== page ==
Eggs are important for structure in baked goods. When cooked, the proteins in the eggs set to help stabilise the product. Beating eggs traps air and on cooking, the air bubbles expand to help the product rise. Egg whites in particular form a foam that traps air and can be used to make fluffy light products such as soufflés.

Leavening agents
Leavening agents help a baked product to rise. Baking soda, or sodium bicarbonate, is mildly alkaline (pH 8.2) and is often used in a recipe that contains acidic ingredients such as lemon juice, buttermilk or vinegar. The baking soda reacts with the acids to produce carbon dioxide and acts as a neutraliser of the mixture. This affects the final texture and taste of the baked product.

Baking powder is a mixture of baking soda (which is alkaline) and an acid compound. Once added to liquid, the two react to produce carbon dioxide. Baking powder helps give a fluffy and light texture to the baked product, however, if you add too much, the batter or dough can over expand, weakening the overall structure (think collapsed cake).

Yeast is a living, single cell organism. It feeds on sugar and as it reproduces, it releases carbon dioxide. A by-product of this reaction is alcohol, which adds flavour to the finished product.
The carbon dioxide produced by the leavening agents becomes trapped in tiny air bubbles (made possible by the addition of the other ingredients). When baked, the air in these bubbles expands and this is how the product is able to rise.

Salt adds flavour and it controls the growth of yeast so that it doesn’t grow too fast and overstretch the dough. Salt also acts to strengthen the bonds of the gluten network.

You can see that together, the ingredients of a baked good all have a role to play in the texture, flavour and shape of the finished product. They are all important. The question is then, how can you achieve the same success without gluten?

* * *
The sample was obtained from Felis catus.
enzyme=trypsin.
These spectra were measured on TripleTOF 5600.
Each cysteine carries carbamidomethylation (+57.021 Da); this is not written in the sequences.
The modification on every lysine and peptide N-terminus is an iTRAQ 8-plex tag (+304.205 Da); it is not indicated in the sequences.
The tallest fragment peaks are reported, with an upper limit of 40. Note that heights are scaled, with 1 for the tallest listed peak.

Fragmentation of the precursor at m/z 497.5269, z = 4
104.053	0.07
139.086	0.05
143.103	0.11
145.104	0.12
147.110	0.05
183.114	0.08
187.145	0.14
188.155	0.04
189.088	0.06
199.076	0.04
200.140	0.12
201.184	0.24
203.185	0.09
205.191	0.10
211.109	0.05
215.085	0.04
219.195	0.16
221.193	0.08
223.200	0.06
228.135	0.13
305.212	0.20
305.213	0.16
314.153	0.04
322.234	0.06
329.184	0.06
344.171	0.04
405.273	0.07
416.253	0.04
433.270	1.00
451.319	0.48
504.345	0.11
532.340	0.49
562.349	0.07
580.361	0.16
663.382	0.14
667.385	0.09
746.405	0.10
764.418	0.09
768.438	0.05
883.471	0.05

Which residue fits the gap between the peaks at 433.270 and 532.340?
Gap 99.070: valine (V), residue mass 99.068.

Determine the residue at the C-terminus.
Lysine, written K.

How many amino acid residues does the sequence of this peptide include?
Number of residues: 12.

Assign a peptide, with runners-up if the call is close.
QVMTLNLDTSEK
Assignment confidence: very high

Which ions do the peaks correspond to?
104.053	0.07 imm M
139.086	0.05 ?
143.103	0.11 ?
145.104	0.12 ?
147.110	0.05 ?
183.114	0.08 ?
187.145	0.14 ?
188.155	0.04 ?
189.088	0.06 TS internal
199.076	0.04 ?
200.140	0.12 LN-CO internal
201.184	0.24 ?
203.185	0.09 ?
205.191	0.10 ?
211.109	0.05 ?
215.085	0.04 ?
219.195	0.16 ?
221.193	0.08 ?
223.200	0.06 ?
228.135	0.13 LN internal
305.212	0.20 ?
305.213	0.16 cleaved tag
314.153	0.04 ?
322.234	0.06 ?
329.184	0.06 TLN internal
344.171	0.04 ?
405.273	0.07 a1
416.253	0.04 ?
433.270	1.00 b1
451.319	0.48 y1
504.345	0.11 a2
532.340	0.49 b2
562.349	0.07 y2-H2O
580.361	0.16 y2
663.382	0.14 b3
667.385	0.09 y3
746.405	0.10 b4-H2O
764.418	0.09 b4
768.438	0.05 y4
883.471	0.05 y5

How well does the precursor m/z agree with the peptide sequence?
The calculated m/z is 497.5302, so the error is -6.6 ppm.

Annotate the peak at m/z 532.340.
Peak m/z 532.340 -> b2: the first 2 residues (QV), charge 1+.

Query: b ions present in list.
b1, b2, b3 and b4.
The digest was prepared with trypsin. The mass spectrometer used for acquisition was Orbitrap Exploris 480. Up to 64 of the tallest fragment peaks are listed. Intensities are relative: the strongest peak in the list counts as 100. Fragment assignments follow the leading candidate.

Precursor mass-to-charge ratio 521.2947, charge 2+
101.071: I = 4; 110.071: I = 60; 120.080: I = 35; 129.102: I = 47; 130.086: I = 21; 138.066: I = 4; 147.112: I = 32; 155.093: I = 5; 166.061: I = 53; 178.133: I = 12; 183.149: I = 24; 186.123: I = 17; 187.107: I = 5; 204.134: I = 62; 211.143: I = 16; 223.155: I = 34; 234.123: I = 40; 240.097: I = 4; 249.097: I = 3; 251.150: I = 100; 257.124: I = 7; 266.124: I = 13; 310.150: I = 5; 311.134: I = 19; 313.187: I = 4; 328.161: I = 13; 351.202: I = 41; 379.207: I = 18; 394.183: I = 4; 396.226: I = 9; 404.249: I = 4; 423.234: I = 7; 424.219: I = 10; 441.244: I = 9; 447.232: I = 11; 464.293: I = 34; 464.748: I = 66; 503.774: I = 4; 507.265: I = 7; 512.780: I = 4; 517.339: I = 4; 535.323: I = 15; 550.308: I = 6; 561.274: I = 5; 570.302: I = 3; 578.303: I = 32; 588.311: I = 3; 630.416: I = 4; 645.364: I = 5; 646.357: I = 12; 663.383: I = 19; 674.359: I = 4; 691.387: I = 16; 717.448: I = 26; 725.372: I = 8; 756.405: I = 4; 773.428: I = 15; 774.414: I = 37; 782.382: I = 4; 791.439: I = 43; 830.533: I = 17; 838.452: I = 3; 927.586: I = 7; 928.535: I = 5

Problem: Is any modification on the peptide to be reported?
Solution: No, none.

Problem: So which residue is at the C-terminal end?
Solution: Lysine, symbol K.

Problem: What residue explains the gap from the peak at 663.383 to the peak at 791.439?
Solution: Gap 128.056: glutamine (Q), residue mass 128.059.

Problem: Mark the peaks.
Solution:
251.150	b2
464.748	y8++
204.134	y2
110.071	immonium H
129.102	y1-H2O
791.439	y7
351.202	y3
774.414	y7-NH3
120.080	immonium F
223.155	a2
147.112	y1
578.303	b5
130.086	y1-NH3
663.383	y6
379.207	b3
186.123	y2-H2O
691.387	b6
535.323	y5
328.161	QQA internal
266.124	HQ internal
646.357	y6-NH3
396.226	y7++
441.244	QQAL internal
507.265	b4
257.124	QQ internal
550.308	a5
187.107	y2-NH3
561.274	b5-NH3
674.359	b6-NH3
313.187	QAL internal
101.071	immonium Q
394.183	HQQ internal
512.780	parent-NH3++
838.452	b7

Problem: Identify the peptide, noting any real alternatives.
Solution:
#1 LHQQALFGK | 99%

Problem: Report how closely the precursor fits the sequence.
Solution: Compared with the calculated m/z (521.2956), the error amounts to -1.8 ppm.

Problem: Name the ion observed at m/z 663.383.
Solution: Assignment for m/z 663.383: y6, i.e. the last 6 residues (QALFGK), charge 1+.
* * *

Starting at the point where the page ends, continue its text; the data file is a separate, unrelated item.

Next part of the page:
Gluten free flours tend to be heavier than wheat flours. They also absorb more moisture. What this means for baking is that you can’t substitute a wheat flour for a gluten free alternative in a recipe in a like for like ratio. Gluten free flours differ to each other in texture and flavour and no one flour mimics the effects of wheat flour. What food scientists have discovered, though, is that by combining different gluten free flours and starches, it is possible to achieve similar, if not better results.

Next time, I will discuss the different types of gluten free flours you can use and how to work with them for successful baking.

About Nicola Young

Freelance writer and copywriter

2 thoughts on “The Science of Baking – Understanding How to Convert to Gluten Free

  1. Brilliant post!!! I am a scientist by training so I love baking gluten-free! I find it a challenge and am always hunting out new ways to do things. I have done so much research on the different properties of flour and have finally come up with two flour blends, for cakes etc and one for bread…that I am happy with! Keep an eye out for my first book later this year where I will share the recipe for the blends and recipes using them!

    1. Thanks. I’ve been meaning to get this one off my chest for ages! I have my preferred flours, but I also make my own because I can’t have potato. A lot, in fact most, of the blends I came across at the Free From show included potato starch. I tend to stick with tapioca. Do you use arrowroot? Your book sounds right up my street. Look forward to that.